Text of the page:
4 Ways to Protect Your Credit During and After a Divorce

by | Nov 30, 2016

Despite being in a partnership, it is always good to maintain your own sense of independence and that includes having your own finances. When things are on the rocks, it’s understandably difficult to divide and assign who gets what or what belongs to who.

We feel that maintaining an open discussion with your spouse is essential when it comes to managing your credit to avoid any unfortunate legal issues later on.

It can start as simple as keeping your own bank account separate from your shared account and keeping track of what you consider personal expenses as opposed to joint ones.

Read on for additional tips on how to begin organizing your finances to protect you and your spouse, just in case.

Going through a divorce isn’t just an emotional challenge, it’s a logistical one, too. But while you’re sorting out who gets what, it’s important to make sure that you’ll be able to land on your feet financially and won’t be saddled with your former spouse’s debt. Here are four ways to protect your credit during a divorce.

1. Understand your responsibilities

Unfortunately, a divorce doesn’t affect your responsibility to pay off a joint debt. For example, if you co-signed a credit card with your spouse and the spouse takes over the card after the split, you are still legally on the hook for any debts he or she incurs on the card. If your ex falls behind on the payments, it’ll impact your credit score — and you might end up having to go to court. Moreover, depending on state laws, collections agencies might still be able to try to collect debt even after it’s off your credit report.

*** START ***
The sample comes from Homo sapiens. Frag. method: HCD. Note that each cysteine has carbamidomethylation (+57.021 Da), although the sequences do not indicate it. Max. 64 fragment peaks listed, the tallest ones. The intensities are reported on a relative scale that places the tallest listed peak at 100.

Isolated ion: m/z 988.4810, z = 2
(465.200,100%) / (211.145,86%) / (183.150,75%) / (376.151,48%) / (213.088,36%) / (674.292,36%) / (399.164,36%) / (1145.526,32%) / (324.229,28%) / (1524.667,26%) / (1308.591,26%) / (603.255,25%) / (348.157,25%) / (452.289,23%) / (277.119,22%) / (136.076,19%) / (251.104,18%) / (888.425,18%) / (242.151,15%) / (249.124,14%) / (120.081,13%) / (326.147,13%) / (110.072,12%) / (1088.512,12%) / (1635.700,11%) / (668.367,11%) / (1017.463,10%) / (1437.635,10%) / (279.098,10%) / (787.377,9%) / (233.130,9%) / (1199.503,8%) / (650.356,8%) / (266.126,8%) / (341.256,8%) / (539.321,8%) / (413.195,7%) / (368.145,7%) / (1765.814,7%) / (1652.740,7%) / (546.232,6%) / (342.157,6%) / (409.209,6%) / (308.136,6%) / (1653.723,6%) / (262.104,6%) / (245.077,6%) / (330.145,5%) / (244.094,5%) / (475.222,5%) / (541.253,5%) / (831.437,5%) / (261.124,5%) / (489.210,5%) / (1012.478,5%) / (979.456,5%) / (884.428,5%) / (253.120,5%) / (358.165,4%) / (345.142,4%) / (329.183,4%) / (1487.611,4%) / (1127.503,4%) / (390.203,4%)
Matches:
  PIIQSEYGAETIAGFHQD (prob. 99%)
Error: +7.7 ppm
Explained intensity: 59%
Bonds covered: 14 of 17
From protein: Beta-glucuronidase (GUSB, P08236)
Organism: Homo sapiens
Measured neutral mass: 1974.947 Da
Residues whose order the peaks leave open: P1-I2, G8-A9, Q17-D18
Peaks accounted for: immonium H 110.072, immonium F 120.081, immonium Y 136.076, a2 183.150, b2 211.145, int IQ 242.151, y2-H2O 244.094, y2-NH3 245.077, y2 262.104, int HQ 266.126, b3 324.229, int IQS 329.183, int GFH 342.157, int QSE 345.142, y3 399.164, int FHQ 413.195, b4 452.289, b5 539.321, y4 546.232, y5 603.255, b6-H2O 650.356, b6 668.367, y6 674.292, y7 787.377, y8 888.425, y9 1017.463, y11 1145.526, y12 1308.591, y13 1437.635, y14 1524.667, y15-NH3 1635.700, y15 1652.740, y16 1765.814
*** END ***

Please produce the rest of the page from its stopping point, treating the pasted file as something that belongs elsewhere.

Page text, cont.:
Generally speaking, a divorce decree is an agreement between you and the courts, not you and your lender. You’ll have to go through every joint credit card account, cancel it, and transfer the remaining balance to a card in the name of whoever’s assuming responsibility for the debt.

 

2. Open your own checking account

As unlikely as it may seem, there’s always a chance that your spouse might do something to ruin your finances, like draining a joint checking account. To keep yourself covered, open a checking account in your own name (if you don’t already have one) and start depositing your paychecks into that account.

While you’re at it, make sure that all automatic payments for the credit cards and bills in your name are coming out of your own checking account, so you aren’t hit by late-payment fees once you close the joint account.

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Source: NerdWallet.com